Tag Archives: MEL

My 2011 Visual Effects Demo Reel

I present my 2011 VFX Demo Reel with all new content.
Pinkreel 2011. 113MB. HD720p. 24fps. 3:03. H.264. Help from many. Music by Plaid.
High resolution version of the above picutre.
It’s been a few years since my 2007 demo reel, I hope you enjoy it.

You can find a detailed list of my responsibilities for the various spots on my resume page. Plus I’m happy to discuss ‘how we did it’. That’s the fun part.

This was edited on my Debian Linux 6.0 “squeeze” distribution (64-bit) with Kdenlive. I used Quicktime compressed with JPEG maximum quality for the intermediate codec from original source material. Running on an Intel Core i7 CPU. The playback was pretty amazing. This is why I donate to free and open source software and you should to.

Maya and Python and menus oh my!

Updated, was, “Multiple Python commands with Maya’s menuItem MEL”

Maya drives me nuts. I really wish I could spend my day in Houdini to see if it sucks less. Anyway, I digress. Python is awesome. Python’s integration with the rest of Maya is, well lacking.

I like to add my own ‘Pinkwerks’ menu to the main menu bar in Maya for ease of access to my favorite hacks. Turns out, you can’t add a custom menu to the main menu bar in Maya via userSetup.py as you would in userSetup.mel – It doesn’t seem to have access to the GUI when it’s evaluated during Maya’s start-up. Maybe someone can prove me wrong. So, I’m lamely forced to writing my own menu for the main menu bar with classic MEL which looks something like this.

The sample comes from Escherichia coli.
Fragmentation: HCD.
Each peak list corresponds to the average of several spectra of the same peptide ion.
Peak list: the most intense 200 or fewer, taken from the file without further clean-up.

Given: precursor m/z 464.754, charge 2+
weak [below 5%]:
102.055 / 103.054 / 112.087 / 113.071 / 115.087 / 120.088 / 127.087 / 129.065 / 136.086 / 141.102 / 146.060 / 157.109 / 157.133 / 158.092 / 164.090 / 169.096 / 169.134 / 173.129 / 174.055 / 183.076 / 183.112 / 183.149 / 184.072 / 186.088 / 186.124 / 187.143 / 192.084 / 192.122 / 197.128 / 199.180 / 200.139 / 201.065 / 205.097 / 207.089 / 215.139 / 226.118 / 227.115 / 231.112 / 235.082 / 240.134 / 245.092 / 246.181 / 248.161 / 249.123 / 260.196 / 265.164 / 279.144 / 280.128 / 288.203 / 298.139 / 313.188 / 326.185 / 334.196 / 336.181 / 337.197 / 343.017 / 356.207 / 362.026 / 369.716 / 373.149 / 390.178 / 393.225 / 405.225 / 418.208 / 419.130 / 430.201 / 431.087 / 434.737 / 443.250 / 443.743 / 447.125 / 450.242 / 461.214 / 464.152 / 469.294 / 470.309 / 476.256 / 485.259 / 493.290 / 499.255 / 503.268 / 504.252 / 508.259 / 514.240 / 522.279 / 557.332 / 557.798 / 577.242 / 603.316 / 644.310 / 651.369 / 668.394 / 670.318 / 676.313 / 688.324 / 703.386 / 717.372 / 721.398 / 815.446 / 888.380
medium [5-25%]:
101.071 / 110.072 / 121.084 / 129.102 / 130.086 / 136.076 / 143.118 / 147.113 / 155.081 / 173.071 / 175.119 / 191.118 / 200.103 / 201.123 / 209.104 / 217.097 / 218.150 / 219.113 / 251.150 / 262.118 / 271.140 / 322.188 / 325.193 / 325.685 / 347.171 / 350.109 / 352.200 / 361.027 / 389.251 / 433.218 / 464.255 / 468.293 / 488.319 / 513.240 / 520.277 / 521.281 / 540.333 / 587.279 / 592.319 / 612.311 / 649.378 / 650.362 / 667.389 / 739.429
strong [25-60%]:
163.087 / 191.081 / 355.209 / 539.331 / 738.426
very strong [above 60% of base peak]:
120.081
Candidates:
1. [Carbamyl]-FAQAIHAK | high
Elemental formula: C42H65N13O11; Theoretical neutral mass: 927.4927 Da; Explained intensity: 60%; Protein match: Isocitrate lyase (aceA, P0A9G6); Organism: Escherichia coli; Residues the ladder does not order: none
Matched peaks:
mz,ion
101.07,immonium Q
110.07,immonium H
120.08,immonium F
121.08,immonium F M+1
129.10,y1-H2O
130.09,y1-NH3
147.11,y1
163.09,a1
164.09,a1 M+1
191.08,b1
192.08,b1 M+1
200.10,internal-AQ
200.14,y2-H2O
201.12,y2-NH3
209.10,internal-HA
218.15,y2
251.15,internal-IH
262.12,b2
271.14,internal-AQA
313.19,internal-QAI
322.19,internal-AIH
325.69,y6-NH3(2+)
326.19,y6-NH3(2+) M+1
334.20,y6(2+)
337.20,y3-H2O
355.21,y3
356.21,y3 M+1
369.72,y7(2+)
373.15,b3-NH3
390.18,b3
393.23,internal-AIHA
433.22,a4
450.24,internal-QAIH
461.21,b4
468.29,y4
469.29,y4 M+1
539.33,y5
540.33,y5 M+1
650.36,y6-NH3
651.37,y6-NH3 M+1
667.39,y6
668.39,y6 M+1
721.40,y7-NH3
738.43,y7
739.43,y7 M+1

global string $gMainWindow;
setParent $gMainWindow;
global string $gPinkwerksMenu = "Pinkwerks";
menu -label "Pinkwerks" -allowOptionBoxes true -tearOff true $gPinkwerksMenu;
menuItem -label "My Fancy Command" -command "myFancyCommand";

Now, let’s bring the pain. You’ve written a Python script and you want to call that script from a menuItem (as in the last line in the above code). A couple of points.

If you write foo.py and put it in MAYA_SCRIPT_PATH it isn’t loaded automagically like a .mel. (You’ll recall that if you name a .mel with the same name as a global function, it’s automatically callable by Maya at run-time. For instance if you have a file ‘myNoise.mel’ in a directory in the MAYA_SCRIPT_PATH environment variable and it contains a function in the form of ‘global proc myNoise(…){…’ you can type ‘myNoise’ at the MEL prompt or script editor and Maya will ‘find’ it without having to source it first.

This means if you have a Python function ‘myPyFunk’ in foo.py (and it resides in your MAYA_SCRIPT_PATH) – you still have to ‘import foo’ before you can call foo.myPyFunk(). This is achieved like so:

menuItem -label "My Py Funk"
-c "python(\"import foo;foo.myPyFunk()\")";

One last method of calling Python scripts before I wrap this up. If you’re like me, you tend to write code in and external editor. In Maya, for ease of use you want something analogous to `source mySheet.mel’, which reloads the file and runs the main task. You can get away one-liner simple execution of python scripts like so from the Python prompt or script editor tab:


This trick is achieved by adding the 2 lines below to the end of your .py. This assumes you wrap the guts of your script in a function named ‘doit()’. The Python interpreter will automatically call the function ‘doit()’ when it parses this file during the execfile(). Note in this case, anything you type in the foo.py will be evaiuated with exec, so I tend to wrap everything in a function and don’t leave any `raw’ python lying about.

def doit():
for s in sel:

if __name__ == '__main__':

Unfortunately this process is less clean than MEL in terms of ease of integration, but not so bad once you get over the ‘gotchyas’. Personally, I’m digging PyMEL.

Easy right?